Newton was born in Maryborough, Queensland in 1870 at a time when bridges were in short supply and boating was an important means of transport. He was widely known as Newt. He died in 1935.
He lived an adventurous life on the water as a champion oarsman, deep sea sailor, fisherman and charter boat owner. Such were his exploits that one tribute paid to him on death was a viking born in a wrong age.
He was an important early Queensland rower who grew up on the Mary River where he and his brothers Charles and Jack learnt to row. He opened his stellar rowing career at Maryborough Grammar School and was the school's first champion oarsman.
Newton stroked the winning Maryborough Rowing Club four to the State Championship on 14 October 1899 at Rockhampton over 3 miles. Pre WWII, this was the major sweep oared State Championship race of Queensland. John Tidey in his book Newton and his Daughter states that: They won 'by as far as one can see a white cow in a bog' and were classed by a critic of the day as 'the finest crew that ever sat a boat in Queensland.'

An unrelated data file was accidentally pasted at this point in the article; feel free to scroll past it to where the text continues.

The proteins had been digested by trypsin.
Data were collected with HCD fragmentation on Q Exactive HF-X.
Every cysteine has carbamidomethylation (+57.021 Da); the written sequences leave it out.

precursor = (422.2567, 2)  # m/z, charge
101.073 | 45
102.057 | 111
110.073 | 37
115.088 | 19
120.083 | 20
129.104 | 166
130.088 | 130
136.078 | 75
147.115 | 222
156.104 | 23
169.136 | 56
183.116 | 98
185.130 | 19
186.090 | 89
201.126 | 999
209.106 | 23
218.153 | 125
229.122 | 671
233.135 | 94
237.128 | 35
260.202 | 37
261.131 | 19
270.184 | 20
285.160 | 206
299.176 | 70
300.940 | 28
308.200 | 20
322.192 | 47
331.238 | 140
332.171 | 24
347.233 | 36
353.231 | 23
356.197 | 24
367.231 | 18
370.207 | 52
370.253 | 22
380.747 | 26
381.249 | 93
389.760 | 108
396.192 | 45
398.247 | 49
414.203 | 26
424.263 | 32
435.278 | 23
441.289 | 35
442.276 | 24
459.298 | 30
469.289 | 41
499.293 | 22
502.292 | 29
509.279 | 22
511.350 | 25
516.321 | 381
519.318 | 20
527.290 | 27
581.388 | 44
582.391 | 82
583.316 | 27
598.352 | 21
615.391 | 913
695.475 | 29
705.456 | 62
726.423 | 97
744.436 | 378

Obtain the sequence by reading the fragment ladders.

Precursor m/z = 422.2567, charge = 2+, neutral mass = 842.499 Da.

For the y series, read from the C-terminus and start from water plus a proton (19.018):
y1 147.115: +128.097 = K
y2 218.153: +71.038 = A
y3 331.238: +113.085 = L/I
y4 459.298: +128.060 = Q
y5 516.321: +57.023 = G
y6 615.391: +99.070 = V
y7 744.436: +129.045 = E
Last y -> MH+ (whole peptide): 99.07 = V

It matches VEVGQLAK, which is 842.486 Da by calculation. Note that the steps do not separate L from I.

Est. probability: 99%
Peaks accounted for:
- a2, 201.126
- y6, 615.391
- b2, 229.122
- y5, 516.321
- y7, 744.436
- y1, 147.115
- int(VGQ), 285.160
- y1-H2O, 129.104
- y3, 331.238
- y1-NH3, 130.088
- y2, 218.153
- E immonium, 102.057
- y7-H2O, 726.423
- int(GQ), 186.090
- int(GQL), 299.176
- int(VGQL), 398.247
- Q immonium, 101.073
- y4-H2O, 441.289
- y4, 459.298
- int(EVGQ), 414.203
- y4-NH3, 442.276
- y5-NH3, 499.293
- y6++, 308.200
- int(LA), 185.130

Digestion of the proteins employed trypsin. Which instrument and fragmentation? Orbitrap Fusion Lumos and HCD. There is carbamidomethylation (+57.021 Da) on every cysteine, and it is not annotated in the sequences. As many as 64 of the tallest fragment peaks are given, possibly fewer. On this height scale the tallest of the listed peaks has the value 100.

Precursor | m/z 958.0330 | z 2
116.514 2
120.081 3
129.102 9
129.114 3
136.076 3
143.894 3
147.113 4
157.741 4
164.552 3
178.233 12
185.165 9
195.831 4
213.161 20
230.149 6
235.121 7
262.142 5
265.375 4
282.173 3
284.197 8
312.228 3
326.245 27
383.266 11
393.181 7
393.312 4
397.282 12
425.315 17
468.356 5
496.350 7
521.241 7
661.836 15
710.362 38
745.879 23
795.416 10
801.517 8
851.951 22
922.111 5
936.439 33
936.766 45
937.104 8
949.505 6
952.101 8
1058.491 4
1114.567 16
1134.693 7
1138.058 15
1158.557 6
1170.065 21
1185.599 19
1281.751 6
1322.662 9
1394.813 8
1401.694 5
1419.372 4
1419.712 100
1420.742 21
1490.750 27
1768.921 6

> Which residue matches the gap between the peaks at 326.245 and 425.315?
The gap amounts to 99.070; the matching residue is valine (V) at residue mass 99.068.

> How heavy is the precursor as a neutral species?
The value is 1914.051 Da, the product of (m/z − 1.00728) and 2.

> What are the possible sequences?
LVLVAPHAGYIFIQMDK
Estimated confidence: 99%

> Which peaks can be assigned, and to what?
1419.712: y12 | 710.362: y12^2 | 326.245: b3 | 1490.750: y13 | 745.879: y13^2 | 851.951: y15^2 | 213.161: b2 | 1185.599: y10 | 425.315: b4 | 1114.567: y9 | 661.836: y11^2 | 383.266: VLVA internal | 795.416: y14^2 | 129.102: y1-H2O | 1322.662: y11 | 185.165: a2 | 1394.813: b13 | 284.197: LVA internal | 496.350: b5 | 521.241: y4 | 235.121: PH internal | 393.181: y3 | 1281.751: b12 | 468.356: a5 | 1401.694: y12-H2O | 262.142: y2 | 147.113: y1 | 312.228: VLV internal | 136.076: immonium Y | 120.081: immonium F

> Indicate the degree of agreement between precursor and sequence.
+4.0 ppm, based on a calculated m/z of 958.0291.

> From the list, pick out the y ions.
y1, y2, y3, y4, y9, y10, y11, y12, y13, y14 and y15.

His older brother Charles had shown Newton the winning way by having won the same race on five separate occasions including the second Championship in 1880.
John Tidey also notes that: Contemporaries described Newton Brown as 'one of the greatest - if not the greatest - oarsman the Mary River ever produced.' In his day he won practically every class of race ever staged;... .
Tidey also quotes from one newspaper obituary which summed him up in these word: A splendid specimen of Australian manhood, Newton Barton stood over six feet in his stockinged feet, weighed thirteen and half [sic] of bone and muscle and was as straight in principle as he was in statue.
Drawn from John Tidey's book Newton and his Daughters - A memoir.